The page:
Koyel Madurai ki gunj
Born on 16th September 1916
Madurai Shanmukhavadivu Subbulakshmi, an Indian Carnatic Singer, with her melodious voice, had auspiciously induced the world from 1916-2004. She was the first woman musician to receive Bharat Ratna and the first Indian to touch the pinnacle of Ramon Magsaysay award, whose nickname is “Asia’s Nobel Prize”.
Clept Kunjamma at birth in September 16, 1916, in Madurai, her lineage of a sculpted singer ran down from her grandmother, a violin player, and both the parents. Her father was a veena player, and her mother was a sterling stage performer. Unlike other playful children, Subbulakshmi dedicated herself to the training in Carnatic and Hindustani music from a very early age. Subbulakshmi was gifted with her first recording at the age of ten, and when she turned eleven, she attained her first stage performance inside the Rockfort Temple, Tiruchirappalli, organized by the INC leader, F.G.Natesa Iyer.
Thus, her career in the boundless sphere of singing took a leap from Madurai to Madras (Chennai). She stepped into the acclaimed Madras Music Academy as a performer in 1929, and broke the barriers of discrimination by being the key performer as a girl. With that outstanding performance of hers, she received warmth and admiration of the public, and in such a short time, became one of the leading songstresses.
The nightingale in between her performance. Image source: Times of India.
She grasped the opportunities of solo concerts by the age of seventeen and bagged the major performances in the Academy. Now, she cut the threads of the Madras borders and took her soothing flow of rhythms to the foreign lands (London, Canada, New York) as the Indian Cultural Ambassador.
Her milestones in the list of her grand performances were:
At the UN Assembly in the UN Day (New York) in 1966.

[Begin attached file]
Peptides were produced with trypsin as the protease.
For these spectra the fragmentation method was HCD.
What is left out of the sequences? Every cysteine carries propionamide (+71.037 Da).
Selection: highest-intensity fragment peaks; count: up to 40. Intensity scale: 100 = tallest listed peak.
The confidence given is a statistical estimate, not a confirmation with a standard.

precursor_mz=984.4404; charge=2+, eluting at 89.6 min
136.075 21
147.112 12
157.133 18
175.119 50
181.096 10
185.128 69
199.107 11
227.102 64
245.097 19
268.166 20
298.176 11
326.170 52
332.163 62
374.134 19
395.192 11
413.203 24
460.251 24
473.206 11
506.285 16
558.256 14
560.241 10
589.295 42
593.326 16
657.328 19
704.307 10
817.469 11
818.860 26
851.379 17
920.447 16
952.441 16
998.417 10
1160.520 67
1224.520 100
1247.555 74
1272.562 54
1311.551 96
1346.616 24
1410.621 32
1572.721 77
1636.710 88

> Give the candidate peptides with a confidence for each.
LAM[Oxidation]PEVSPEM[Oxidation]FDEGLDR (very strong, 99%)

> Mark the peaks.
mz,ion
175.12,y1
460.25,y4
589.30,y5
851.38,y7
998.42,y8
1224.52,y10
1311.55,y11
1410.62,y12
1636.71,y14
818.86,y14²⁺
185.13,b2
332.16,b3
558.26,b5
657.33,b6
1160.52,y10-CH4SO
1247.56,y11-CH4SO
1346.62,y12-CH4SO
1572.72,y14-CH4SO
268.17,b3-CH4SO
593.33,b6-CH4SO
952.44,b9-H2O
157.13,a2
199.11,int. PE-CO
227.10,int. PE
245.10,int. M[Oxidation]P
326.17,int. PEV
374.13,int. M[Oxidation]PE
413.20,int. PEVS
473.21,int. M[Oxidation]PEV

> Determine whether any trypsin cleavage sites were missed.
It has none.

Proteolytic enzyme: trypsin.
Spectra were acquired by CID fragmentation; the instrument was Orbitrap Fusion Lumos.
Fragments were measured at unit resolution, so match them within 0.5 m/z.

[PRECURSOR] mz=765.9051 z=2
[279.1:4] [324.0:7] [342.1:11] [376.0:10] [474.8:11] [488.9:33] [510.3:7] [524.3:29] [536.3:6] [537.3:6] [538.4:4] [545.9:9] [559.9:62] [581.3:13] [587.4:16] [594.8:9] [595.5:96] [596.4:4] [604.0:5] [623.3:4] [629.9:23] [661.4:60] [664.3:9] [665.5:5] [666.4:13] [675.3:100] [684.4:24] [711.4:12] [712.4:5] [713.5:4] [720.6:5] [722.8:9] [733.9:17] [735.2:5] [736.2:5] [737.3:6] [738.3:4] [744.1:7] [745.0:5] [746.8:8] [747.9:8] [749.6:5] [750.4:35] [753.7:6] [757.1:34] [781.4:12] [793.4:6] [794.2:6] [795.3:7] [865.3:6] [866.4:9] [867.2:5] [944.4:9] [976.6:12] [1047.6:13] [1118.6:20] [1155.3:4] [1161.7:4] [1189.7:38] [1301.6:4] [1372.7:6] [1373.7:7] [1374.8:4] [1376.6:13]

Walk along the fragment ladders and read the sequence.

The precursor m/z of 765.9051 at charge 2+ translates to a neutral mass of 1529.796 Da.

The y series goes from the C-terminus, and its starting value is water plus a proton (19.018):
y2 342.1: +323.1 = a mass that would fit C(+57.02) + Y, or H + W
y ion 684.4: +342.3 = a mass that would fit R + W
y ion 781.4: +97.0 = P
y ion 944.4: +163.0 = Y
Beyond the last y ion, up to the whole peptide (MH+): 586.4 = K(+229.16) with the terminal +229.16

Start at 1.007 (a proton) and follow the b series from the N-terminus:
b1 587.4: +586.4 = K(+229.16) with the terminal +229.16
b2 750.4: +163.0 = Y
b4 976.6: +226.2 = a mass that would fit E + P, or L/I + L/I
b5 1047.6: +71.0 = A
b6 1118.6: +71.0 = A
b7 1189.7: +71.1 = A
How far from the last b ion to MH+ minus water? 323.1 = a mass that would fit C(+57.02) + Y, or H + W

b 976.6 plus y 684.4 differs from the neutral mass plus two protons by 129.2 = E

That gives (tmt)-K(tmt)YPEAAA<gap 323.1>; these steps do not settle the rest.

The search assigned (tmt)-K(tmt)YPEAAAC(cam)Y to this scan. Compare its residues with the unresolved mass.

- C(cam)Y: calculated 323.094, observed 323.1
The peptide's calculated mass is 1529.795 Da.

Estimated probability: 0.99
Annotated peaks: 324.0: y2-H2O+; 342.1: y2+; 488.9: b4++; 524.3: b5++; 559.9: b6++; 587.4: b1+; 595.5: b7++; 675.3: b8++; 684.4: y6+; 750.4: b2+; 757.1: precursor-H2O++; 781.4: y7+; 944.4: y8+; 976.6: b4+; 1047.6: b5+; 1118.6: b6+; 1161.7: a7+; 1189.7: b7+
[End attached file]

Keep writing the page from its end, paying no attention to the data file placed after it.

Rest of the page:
Royal Albert Hall in London, 1982.
Festival of India in Moscow, 1987.
As Ustad Bade Ghulam Ali Khan designated her, Suswaralakshmi, our goddess of the perfect note returned to India and performed 36 concerts for Sree Ramaseva Mandali Bengaluru and many other songs in the Rameswaram Temple, accompanied by SN Venkata Rao, the Advisor of the Indian Railways.
Aside from Bharat Ratna (1998), the Queen of melody secured Padma Bhushan (1954), Sangeetha Kalanidhi (1968), Padma Vibhushan (1975), Kalidasa Samman (1988), and Indira Gandhi Award for National Integration (1990).
Even the colour of the Kancheepuram Saree was named MS Blue in the honour of her. A postage stamp was issued in her commemoration in 2005 in India. UN too, to mark the date of the birth outstanding musical personality and her exceptional performance at the UN stage, issued a stamp. All the cash rewards she had achieved alongwith all these prestigious awards, were sent to the charity organizations.
Apart from her stance at singing, our Carnatic apsara had also worked in various films. One of the popular ones was her first, Sevasadanam (1938), which was a critical, commercial hit. She took the role of a male character, Narada in Savitri (1941), to raise the fund for her husband, Kalki Sadasivam’s Tamil weekly.
That’s why her beloved husband’s death took a toll on her and she chose retirement from this charismatic, passionate world of music. Our ‘Nightingale of India’ passed away on December 11, 2004, at Chennai. Her charming voice keeps on living eternally as an inspiration to many modern day’s artists and singers.
This was story was first published on This Day.app.